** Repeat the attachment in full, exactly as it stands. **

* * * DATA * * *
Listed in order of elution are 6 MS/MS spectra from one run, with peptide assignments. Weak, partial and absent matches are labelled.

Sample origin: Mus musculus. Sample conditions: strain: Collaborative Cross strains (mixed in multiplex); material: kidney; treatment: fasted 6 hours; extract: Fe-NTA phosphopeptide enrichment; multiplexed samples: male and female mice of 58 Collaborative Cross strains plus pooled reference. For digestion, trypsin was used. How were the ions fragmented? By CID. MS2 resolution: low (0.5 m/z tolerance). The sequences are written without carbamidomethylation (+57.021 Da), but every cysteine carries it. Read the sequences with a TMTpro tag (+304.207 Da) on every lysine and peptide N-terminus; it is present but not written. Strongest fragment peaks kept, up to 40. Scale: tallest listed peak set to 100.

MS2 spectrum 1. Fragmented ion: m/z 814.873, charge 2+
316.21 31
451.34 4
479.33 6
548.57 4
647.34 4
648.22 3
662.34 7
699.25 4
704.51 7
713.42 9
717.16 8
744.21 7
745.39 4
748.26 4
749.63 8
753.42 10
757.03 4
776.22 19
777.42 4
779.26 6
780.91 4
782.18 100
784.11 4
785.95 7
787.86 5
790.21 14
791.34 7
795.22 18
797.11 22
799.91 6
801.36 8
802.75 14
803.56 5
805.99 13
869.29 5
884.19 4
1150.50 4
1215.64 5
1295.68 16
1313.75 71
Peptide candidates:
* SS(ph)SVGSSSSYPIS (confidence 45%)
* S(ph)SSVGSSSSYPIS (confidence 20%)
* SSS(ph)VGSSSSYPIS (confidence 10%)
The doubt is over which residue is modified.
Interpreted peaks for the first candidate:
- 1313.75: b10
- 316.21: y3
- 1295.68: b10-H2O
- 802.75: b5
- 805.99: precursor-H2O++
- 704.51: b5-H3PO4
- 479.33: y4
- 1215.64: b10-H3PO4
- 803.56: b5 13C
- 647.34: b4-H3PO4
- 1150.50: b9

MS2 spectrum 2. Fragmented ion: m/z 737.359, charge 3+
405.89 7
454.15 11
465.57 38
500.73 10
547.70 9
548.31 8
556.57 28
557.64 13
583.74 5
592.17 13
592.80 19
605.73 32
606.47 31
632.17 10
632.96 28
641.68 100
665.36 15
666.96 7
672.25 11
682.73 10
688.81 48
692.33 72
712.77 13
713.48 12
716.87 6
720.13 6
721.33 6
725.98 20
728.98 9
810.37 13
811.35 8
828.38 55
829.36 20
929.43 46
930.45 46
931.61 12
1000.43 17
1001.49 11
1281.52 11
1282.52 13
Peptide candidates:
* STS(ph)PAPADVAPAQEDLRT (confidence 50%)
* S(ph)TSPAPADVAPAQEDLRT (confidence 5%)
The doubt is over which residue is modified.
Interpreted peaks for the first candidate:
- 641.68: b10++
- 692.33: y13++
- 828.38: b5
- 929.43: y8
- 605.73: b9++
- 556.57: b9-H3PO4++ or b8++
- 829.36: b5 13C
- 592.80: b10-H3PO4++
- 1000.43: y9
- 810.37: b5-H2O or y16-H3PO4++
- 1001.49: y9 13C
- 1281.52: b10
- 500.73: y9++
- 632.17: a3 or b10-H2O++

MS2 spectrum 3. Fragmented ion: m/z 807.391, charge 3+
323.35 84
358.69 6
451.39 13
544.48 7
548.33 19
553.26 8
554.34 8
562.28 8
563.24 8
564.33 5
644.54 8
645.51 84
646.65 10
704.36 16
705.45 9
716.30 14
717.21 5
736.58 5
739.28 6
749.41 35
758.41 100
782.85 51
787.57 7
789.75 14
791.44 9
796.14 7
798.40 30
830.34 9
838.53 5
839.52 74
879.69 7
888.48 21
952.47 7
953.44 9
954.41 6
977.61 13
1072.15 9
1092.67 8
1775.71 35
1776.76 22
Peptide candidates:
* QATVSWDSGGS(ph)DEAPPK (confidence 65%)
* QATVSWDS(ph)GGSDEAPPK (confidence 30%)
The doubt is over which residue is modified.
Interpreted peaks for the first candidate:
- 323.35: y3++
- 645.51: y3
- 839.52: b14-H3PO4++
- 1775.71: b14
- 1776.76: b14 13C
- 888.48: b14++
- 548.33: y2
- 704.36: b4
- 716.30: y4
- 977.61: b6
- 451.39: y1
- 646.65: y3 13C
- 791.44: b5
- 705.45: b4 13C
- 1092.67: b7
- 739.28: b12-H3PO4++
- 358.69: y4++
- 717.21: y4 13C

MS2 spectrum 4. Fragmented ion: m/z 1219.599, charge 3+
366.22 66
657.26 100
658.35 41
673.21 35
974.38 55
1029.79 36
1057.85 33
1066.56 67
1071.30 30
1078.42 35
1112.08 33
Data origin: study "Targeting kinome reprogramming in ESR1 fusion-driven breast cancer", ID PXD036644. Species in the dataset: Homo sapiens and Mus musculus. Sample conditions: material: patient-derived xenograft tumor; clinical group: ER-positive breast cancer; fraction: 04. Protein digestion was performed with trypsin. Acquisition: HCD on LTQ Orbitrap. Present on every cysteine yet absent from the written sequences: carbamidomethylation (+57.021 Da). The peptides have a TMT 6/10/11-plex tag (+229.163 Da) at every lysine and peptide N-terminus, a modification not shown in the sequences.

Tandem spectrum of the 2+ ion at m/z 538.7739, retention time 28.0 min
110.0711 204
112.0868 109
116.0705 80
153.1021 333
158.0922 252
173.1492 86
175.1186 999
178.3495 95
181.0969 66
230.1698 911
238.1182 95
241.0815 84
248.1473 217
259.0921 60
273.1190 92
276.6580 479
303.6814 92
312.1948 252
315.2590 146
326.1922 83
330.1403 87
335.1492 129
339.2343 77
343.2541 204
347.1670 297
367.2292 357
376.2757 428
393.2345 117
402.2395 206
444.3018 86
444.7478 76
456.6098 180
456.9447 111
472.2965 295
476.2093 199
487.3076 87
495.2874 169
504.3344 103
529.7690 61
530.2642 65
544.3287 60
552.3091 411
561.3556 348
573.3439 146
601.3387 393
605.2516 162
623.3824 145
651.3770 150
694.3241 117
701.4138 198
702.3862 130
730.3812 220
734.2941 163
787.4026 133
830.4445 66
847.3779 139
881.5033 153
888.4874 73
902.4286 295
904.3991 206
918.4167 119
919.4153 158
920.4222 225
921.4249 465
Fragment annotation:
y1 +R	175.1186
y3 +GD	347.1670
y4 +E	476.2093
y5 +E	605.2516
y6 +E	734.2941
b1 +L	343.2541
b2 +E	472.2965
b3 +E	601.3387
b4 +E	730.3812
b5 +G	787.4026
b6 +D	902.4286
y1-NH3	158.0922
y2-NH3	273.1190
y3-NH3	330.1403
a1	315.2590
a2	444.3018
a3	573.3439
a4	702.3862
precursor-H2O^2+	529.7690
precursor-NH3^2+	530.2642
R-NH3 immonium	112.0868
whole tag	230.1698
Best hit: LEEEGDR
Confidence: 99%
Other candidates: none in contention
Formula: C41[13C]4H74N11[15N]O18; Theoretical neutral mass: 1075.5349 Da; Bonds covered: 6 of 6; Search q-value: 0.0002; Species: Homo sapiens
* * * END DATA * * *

Listed in order of elution are 6 MS/MS spectra from one run, with peptide assignments. Weak, partial and absent matches are labelled.

Sample origin: Mus musculus. Sample conditions: strain: Collaborative Cross strains (mixed in multiplex); material: kidney; treatment: fasted 6 hours; extract: Fe-NTA phosphopeptide enrichment; multiplexed samples: male and female mice of 58 Collaborative Cross strains plus pooled reference. For digestion, trypsin was used. How were the ions fragmented? By CID. MS2 resolution: low (0.5 m/z tolerance). The sequences are written without carbamidomethylation (+57.021 Da), but every cysteine carries it. Read the sequences with a TMTpro tag (+304.207 Da) on every lysine and peptide N-terminus; it is present but not written. Strongest fragment peaks kept, up to 40. Scale: tallest listed peak set to 100.

MS2 spectrum 1. Fragmented ion: m/z 814.873, charge 2+
316.21 31
451.34 4
479.33 6
548.57 4
647.34 4
648.22 3
662.34 7
699.25 4
704.51 7
713.42 9
717.16 8
744.21 7
745.39 4
748.26 4
749.63 8
753.42 10
757.03 4
776.22 19
777.42 4
779.26 6
780.91 4
782.18 100
784.11 4
785.95 7
787.86 5
790.21 14
791.34 7
795.22 18
797.11 22
799.91 6
801.36 8
802.75 14
803.56 5
805.99 13
869.29 5
884.19 4
1150.50 4
1215.64 5
1295.68 16
1313.75 71
Peptide candidates:
* SS(ph)SVGSSSSYPIS (confidence 45%)
* S(ph)SSVGSSSSYPIS (confidence 20%)
* SSS(ph)VGSSSSYPIS (confidence 10%)
The doubt is over which residue is modified.
Interpreted peaks for the first candidate:
- 1313.75: b10
- 316.21: y3
- 1295.68: b10-H2O
- 802.75: b5
- 805.99: precursor-H2O++
- 704.51: b5-H3PO4
- 479.33: y4
- 1215.64: b10-H3PO4
- 803.56: b5 13C
- 647.34: b4-H3PO4
- 1150.50: b9

MS2 spectrum 2. Fragmented ion: m/z 737.359, charge 3+
405.89 7
454.15 11
465.57 38
500.73 10
547.70 9
548.31 8
556.57 28
557.64 13
583.74 5
592.17 13
592.80 19
605.73 32
606.47 31
632.17 10
632.96 28
641.68 100
665.36 15
666.96 7
672.25 11
682.73 10
688.81 48
692.33 72
712.77 13
713.48 12
716.87 6
720.13 6
721.33 6
725.98 20
728.98 9
810.37 13
811.35 8
828.38 55
829.36 20
929.43 46
930.45 46
931.61 12
1000.43 17
1001.49 11
1281.52 11
1282.52 13
Peptide candidates:
* STS(ph)PAPADVAPAQEDLRT (confidence 50%)
* S(ph)TSPAPADVAPAQEDLRT (confidence 5%)
The doubt is over which residue is modified.
Interpreted peaks for the first candidate:
- 641.68: b10++
- 692.33: y13++
- 828.38: b5
- 929.43: y8
- 605.73: b9++
- 556.57: b9-H3PO4++ or b8++
- 829.36: b5 13C
- 592.80: b10-H3PO4++
- 1000.43: y9
- 810.37: b5-H2O or y16-H3PO4++
- 1001.49: y9 13C
- 1281.52: b10
- 500.73: y9++
- 632.17: a3 or b10-H2O++

MS2 spectrum 3. Fragmented ion: m/z 807.391, charge 3+
323.35 84
358.69 6
451.39 13
544.48 7
548.33 19
553.26 8
554.34 8
562.28 8
563.24 8
564.33 5
644.54 8
645.51 84
646.65 10
704.36 16
705.45 9
716.30 14
717.21 5
736.58 5
739.28 6
749.41 35
758.41 100
782.85 51
787.57 7
789.75 14
791.44 9
796.14 7
798.40 30
830.34 9
838.53 5
839.52 74
879.69 7
888.48 21
952.47 7
953.44 9
954.41 6
977.61 13
1072.15 9
1092.67 8
1775.71 35
1776.76 22
Peptide candidates:
* QATVSWDSGGS(ph)DEAPPK (confidence 65%)
* QATVSWDS(ph)GGSDEAPPK (confidence 30%)
The doubt is over which residue is modified.
Interpreted peaks for the first candidate:
- 323.35: y3++
- 645.51: y3
- 839.52: b14-H3PO4++
- 1775.71: b14
- 1776.76: b14 13C
- 888.48: b14++
- 548.33: y2
- 704.36: b4
- 716.30: y4
- 977.61: b6
- 451.39: y1
- 646.65: y3 13C
- 791.44: b5
- 705.45: b4 13C
- 1092.67: b7
- 739.28: b12-H3PO4++
- 358.69: y4++
- 717.21: y4 13C

MS2 spectrum 4. Fragmented ion: m/z 1219.599, charge 3+
366.22 66
657.26 100
658.35 41
673.21 35
974.38 55
1029.79 36
1057.85 33
1066.56 67
1071.30 30
1078.42 35
1112.08 33
Data origin: study "Targeting kinome reprogramming in ESR1 fusion-driven breast cancer", ID PXD036644. Species in the dataset: Homo sapiens and Mus musculus. Sample conditions: material: patient-derived xenograft tumor; clinical group: ER-positive breast cancer; fraction: 04. Protein digestion was performed with trypsin. Acquisition: HCD on LTQ Orbitrap. Present on every cysteine yet absent from the written sequences: carbamidomethylation (+57.021 Da). The peptides have a TMT 6/10/11-plex tag (+229.163 Da) at every lysine and peptide N-terminus, a modification not shown in the sequences.

Tandem spectrum of the 2+ ion at m/z 538.7739, retention time 28.0 min
110.0711 204
112.0868 109
116.0705 80
153.1021 333
158.0922 252
173.1492 86
175.1186 999
178.3495 95
181.0969 66
230.1698 911
238.1182 95
241.0815 84
248.1473 217
259.0921 60
273.1190 92
276.6580 479
303.6814 92
312.1948 252
315.2590 146
326.1922 83
330.1403 87
335.1492 129
339.2343 77
343.2541 204
347.1670 297
367.2292 357
376.2757 428
393.2345 117
402.2395 206
444.3018 86
444.7478 76
456.6098 180
456.9447 111
472.2965 295
476.2093 199
487.3076 87
495.2874 169
504.3344 103
529.7690 61
530.2642 65
544.3287 60
552.3091 411
561.3556 348
573.3439 146
601.3387 393
605.2516 162
623.3824 145
651.3770 150
694.3241 117
701.4138 198
702.3862 130
730.3812 220
734.2941 163
787.4026 133
830.4445 66
847.3779 139
881.5033 153
888.4874 73
902.4286 295
904.3991 206
918.4167 119
919.4153 158
920.4222 225
921.4249 465
Fragment annotation:
y1 +R	175.1186
y3 +GD	347.1670
y4 +E	476.2093
y5 +E	605.2516
y6 +E	734.2941
b1 +L	343.2541
b2 +E	472.2965
b3 +E	601.3387
b4 +E	730.3812
b5 +G	787.4026
b6 +D	902.4286
y1-NH3	158.0922
y2-NH3	273.1190
y3-NH3	330.1403
a1	315.2590
a2	444.3018
a3	573.3439
a4	702.3862
precursor-H2O^2+	529.7690
precursor-NH3^2+	530.2642
R-NH3 immonium	112.0868
whole tag	230.1698
Best hit: LEEEGDR
Confidence: 99%
Other candidates: none in contention
Formula: C41[13C]4H74N11[15N]O18; Theoretical neutral mass: 1075.5349 Da; Bonds covered: 6 of 6; Search q-value: 0.0002; Species: Homo sapiens